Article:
Critics of the Tampa Bay Express project are upset with Tampa Mayor Bob Buckhorn over what they say was a “flippant” response to concerns about what the $6 billion project will do to the affected neighborhoods when construction begins.
After reading an interview Buckhorn gave Friday praising the TBX project with the website BusinessFacilities.com, Seminole Heights resident and TBX foe Rick Fernandez sent a tweet to Buckhorn saying, “your continued support for TBX is disturbing and out of touch.”
Buckhorn replied, “Whatever.”
— Bob Buckhorn (@BobBuckhorn) May 19, 2017
That comment generated responses from other Tampa citizens who oppose TBX, like Chris Vela, who wrote: “PA EJ maps show TBX is est. to affect 115k ethnic/racial minorities out of 180k along our interstates. Not whatever, stand up Mr. Mayor.”
Vela was referring to the potential relocation of residents if the project moves forward as planned.
The Tampa Bay Express is a $6 billion interstate expansion project overseen by the Florida Department of Transportation that would rebuild the exchange between Interstate 275 and Interstate 4 near downtown Tampa. It would also replace the three-mile span of the northbound Howard Frankland Bridge, and most controversially, add 90 miles of tolled “express lanes.”
The project would also raze homes in Seminole Heights, Tampa Heights, and V.M. Ybor. Nearly 80 percent of the registered voters living at properties that DOT plans to demolish are black and Latino, according to a Tampa Bay Times analysis.
“A respected neighborhood leader and citizen of Tampa tweeted his surprise and concern regarding Mayor Buckhorn’s statements heartily endorsing the TBX boondoggle – just to be summarily dismissed. When is it ever appropriate for an elected official to publish a response and address a constituent’s legitimate question in such a flippant manner?” asked Michelle Cookson with Sunshine Citizens, the activist group formed to oppose the TBX. “This attitude is astonishing given that Mayor Buckhorn’s constituents have been pleading for him to defend the resurgent urban core for over two years.”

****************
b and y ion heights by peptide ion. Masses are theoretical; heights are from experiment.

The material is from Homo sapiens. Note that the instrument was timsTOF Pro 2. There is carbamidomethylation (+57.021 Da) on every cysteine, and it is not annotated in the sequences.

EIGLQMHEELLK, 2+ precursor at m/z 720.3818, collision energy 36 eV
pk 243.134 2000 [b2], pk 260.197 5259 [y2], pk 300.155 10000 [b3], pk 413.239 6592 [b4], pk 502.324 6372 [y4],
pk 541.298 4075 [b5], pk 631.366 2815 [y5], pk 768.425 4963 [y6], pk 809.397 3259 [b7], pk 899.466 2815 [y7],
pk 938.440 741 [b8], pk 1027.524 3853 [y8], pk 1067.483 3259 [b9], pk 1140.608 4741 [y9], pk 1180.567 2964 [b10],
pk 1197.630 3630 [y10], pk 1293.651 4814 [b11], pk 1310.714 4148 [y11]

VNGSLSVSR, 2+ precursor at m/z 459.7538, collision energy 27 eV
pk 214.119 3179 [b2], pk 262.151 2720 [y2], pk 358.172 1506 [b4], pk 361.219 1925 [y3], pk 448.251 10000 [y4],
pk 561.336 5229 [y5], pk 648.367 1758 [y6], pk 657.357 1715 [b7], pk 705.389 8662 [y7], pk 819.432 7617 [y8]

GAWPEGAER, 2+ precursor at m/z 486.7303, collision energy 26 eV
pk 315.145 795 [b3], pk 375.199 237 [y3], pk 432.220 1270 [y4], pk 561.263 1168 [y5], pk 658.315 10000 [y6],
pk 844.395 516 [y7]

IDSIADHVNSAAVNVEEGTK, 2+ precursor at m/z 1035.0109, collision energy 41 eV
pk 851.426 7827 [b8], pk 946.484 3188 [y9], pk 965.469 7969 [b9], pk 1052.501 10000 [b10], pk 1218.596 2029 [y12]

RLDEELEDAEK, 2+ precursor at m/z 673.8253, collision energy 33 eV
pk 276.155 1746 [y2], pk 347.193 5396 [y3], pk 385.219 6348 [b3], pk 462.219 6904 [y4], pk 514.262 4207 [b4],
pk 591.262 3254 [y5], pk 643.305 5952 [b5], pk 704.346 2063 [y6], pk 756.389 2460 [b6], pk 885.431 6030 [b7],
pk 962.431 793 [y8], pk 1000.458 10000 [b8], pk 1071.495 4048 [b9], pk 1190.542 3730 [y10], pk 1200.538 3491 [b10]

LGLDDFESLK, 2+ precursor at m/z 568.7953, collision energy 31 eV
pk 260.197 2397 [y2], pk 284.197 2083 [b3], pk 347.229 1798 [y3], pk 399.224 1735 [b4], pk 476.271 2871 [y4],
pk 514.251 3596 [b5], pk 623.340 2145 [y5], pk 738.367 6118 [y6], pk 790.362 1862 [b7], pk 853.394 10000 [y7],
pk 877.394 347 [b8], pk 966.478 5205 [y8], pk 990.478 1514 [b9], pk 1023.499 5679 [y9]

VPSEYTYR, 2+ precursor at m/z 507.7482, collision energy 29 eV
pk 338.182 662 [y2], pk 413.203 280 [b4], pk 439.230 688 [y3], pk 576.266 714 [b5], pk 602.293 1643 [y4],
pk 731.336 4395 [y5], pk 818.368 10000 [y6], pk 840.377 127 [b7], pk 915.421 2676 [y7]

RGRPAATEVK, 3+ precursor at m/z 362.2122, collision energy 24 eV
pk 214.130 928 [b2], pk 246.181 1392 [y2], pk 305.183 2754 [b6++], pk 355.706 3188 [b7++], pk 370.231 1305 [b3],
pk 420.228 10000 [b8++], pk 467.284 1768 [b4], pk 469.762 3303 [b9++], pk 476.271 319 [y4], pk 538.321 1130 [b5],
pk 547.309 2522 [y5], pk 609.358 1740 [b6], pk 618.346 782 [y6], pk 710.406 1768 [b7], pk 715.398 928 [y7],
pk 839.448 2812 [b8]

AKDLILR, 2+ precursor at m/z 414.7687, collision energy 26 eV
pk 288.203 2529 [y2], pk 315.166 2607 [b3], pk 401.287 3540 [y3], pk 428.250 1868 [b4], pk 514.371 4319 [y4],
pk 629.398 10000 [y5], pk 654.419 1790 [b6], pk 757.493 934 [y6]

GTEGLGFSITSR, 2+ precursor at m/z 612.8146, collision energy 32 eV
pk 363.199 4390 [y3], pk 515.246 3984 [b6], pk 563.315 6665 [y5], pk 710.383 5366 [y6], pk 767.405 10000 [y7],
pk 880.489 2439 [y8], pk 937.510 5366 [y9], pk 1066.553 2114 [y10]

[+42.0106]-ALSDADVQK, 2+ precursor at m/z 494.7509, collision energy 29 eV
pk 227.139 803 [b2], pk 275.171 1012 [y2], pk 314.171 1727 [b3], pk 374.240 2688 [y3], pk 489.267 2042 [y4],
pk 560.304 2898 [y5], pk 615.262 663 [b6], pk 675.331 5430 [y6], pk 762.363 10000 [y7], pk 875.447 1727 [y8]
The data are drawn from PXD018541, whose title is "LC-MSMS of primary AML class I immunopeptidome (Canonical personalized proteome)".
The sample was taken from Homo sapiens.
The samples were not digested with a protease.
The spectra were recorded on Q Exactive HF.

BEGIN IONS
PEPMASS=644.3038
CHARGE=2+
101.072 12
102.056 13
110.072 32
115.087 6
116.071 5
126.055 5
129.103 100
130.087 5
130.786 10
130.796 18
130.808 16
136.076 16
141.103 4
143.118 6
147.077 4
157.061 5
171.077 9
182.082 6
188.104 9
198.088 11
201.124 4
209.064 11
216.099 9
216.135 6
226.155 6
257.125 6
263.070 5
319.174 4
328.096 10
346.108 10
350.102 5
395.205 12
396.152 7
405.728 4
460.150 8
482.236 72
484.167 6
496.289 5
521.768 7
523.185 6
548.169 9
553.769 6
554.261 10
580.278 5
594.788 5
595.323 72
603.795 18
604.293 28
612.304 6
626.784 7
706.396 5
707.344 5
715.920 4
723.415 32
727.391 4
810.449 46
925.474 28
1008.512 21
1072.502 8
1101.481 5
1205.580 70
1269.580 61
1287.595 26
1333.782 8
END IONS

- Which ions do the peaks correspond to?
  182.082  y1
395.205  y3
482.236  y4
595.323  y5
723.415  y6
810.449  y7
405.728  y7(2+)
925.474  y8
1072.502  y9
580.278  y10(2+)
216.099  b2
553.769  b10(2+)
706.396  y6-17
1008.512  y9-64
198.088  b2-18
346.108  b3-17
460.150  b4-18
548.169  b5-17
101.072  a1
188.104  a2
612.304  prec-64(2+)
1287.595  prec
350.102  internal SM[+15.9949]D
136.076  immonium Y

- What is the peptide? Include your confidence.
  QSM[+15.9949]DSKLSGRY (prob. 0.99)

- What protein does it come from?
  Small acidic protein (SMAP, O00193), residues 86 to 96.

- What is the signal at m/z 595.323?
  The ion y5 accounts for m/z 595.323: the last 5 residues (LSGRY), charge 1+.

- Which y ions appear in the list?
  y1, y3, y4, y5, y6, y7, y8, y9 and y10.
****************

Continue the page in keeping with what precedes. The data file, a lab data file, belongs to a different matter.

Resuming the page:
Although initially low-key when FDOT introduced TBX to the public two years ago, Buckhorn said in November of 2015 that he was cognizant of the concerns that neighborhood activists had about the project hurting the neighborhoods where the proposed expansion is to occur, saying, “They recognize that it’s going to have an impact on the community. They realize that Tampa has changed drastically since that plan was created, and so they’ve got to be able to mitigate that, and they can’t put up a barrier that’s going to divide the city. So I think there’s a way to find that middle ground, but I’m thankful that they’re able to reach out to the neighborhood and have that discussion.”
Some members of the Tampa City Council have been more critical.
FDOT officials said last December that they were hitting the “reset button” on the project and intend to take the next couple of years to research and respond to community feedback, and are expected to unveil a revised plan by 2019.
Ashley Bauman, the director of public affairs with the City of Tampa, said Buckhorn had no comment on Saturday.